Haig believed that the war could only be won on the Western Front. This caused friction with Lloyd George, secretary of state for war and prime minister from December 1916 who disagreed with this strategy, supported alternative schemes and intrigued against Haig. The great German attacks of the spring of 1918 almost broke the British army, but inspired the creation of a single command of allied forces on the Western Front under the French commander Ferdinand Foch, strongly supported by Haig. Between August and November 1918 the Allied forces under Haig's command achieved a series of victories against the German army which resulted in the end of the war.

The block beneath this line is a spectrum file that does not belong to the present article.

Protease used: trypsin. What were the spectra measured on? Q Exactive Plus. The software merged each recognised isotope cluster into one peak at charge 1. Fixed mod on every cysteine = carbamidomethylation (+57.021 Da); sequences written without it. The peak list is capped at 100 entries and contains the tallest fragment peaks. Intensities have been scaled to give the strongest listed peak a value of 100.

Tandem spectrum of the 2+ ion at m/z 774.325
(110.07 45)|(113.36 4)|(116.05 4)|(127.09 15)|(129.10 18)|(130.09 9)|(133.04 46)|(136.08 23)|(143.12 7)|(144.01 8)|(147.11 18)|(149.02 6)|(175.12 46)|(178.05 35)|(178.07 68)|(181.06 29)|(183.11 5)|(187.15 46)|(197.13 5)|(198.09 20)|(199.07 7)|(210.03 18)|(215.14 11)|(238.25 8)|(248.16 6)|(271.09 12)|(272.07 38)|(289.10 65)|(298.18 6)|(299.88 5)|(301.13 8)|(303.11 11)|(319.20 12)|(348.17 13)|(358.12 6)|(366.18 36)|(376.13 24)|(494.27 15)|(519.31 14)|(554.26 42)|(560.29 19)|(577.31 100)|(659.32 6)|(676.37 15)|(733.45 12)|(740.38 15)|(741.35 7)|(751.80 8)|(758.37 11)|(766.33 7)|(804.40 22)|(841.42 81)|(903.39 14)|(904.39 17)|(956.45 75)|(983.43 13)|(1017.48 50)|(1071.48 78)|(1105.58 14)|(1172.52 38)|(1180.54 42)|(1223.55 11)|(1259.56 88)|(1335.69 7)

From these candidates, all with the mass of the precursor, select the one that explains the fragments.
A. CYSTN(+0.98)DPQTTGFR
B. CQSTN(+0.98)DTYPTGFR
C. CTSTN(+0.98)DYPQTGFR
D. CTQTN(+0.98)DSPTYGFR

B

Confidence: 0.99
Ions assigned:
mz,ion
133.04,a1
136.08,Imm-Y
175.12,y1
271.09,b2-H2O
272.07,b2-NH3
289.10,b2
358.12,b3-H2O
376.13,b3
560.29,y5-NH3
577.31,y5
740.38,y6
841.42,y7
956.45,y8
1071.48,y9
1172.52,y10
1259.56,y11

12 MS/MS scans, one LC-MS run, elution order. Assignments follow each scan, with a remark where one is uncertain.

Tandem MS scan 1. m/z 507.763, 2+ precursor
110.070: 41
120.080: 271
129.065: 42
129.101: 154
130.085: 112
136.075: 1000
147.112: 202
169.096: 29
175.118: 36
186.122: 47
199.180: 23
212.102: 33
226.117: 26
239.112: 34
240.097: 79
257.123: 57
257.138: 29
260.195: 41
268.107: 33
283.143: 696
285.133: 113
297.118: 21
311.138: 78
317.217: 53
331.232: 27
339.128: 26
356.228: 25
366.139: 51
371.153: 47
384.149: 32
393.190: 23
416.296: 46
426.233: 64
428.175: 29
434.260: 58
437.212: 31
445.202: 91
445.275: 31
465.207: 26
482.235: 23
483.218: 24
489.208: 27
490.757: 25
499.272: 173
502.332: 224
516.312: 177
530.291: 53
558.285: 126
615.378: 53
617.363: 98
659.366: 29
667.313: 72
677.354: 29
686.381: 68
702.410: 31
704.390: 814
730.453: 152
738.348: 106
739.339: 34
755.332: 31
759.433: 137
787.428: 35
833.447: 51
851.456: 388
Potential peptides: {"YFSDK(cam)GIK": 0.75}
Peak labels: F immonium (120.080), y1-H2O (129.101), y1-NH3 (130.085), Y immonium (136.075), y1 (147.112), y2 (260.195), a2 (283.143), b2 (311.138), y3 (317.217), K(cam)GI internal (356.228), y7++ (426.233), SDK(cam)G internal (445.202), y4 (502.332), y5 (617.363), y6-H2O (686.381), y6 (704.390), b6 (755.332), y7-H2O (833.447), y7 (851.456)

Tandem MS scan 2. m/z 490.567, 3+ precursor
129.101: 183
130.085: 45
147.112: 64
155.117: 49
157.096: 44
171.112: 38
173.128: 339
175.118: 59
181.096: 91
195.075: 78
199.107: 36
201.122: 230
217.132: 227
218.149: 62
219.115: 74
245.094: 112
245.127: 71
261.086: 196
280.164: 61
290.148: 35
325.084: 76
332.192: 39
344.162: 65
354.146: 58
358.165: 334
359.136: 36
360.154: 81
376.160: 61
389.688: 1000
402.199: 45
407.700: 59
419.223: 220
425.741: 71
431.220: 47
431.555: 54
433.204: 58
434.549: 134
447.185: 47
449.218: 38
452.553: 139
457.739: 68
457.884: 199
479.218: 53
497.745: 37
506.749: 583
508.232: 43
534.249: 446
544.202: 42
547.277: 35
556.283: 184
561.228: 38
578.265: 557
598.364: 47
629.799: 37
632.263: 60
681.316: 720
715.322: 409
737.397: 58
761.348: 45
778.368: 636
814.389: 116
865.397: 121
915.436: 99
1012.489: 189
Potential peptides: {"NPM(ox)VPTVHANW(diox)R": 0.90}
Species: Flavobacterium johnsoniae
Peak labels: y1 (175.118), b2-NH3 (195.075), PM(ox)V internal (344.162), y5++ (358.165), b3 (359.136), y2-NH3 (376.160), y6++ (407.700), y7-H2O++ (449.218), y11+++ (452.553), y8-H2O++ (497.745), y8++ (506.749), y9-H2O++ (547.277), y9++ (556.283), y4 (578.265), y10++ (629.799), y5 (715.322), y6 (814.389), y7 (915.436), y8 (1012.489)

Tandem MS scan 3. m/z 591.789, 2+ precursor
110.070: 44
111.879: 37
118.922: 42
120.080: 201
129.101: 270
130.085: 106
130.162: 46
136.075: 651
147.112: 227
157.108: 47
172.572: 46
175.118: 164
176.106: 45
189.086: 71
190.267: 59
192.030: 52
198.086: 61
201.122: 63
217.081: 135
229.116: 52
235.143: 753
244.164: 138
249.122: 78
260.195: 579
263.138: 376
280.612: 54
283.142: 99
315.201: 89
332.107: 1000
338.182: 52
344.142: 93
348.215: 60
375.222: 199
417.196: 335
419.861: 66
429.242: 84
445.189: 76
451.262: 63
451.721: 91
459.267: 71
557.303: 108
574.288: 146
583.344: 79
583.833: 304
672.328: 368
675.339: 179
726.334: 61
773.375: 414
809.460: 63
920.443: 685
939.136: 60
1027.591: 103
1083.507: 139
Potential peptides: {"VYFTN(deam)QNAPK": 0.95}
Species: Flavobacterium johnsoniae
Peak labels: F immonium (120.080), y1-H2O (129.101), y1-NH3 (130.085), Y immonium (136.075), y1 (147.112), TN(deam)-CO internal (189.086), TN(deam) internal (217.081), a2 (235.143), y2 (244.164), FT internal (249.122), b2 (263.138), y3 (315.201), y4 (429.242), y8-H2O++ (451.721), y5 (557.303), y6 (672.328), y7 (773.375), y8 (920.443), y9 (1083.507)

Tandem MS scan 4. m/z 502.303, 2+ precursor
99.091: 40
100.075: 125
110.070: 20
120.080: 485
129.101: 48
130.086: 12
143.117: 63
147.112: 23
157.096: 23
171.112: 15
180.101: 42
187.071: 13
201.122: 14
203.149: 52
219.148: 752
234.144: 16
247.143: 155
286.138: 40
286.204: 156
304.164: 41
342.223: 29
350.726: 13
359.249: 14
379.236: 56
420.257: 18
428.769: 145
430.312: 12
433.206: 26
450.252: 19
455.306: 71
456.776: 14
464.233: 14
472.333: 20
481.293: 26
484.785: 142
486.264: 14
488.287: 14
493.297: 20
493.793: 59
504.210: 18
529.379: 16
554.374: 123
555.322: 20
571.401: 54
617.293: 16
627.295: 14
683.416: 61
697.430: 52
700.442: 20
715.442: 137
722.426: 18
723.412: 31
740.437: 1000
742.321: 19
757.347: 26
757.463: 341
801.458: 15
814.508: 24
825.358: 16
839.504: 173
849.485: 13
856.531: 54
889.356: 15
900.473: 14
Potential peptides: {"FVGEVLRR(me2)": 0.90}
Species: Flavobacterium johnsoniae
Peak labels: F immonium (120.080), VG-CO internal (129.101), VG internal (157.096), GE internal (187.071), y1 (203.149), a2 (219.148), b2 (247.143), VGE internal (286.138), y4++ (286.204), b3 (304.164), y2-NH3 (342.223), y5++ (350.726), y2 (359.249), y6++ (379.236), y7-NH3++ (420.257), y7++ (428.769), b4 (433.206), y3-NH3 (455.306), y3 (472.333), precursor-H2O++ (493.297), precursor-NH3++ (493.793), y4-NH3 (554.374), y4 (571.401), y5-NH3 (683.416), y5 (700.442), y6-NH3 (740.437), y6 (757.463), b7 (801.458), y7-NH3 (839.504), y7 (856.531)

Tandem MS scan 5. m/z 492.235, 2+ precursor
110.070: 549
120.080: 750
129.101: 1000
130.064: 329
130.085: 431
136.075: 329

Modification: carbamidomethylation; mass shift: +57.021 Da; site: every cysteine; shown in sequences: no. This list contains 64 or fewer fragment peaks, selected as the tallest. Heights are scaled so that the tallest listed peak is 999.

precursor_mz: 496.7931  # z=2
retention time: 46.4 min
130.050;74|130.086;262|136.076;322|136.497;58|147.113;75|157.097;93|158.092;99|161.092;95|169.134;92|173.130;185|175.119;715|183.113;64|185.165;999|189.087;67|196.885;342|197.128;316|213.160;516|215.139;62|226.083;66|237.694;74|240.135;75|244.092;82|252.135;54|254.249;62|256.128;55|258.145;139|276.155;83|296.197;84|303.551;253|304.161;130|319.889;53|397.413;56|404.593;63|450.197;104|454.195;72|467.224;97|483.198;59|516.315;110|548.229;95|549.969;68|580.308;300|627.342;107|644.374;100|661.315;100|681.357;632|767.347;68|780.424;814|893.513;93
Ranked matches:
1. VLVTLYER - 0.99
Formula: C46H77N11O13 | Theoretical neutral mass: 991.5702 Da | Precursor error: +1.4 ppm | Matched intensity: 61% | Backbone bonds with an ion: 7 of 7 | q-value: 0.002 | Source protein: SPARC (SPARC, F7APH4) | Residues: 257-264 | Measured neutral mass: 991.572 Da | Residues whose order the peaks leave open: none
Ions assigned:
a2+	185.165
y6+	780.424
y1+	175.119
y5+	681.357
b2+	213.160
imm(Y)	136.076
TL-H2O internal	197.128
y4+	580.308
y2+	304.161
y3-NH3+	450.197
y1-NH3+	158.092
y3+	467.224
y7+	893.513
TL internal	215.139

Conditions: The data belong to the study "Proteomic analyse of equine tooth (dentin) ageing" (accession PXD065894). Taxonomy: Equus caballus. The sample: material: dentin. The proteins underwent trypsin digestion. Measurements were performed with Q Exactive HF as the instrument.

The conduct of war went through a profound revolution between 1914 and 1918. The British army, like all other armies, began the war using outdated tactics. These were progressively replaced by cutting-edge methods incorporating the latest technology, including artillery, air power, machine-guns, gas, and tanks. By 1918 Haig's forces had evolved a war-winning weapons-system that enabled them to defeat the German Army in battles such as at Amiens in August that year. As for casualties, win or lose, Western Front battles were costly in human life. A French commander, General Mangin, rightly remarked, 'whatever you do, you lose a lot of men'.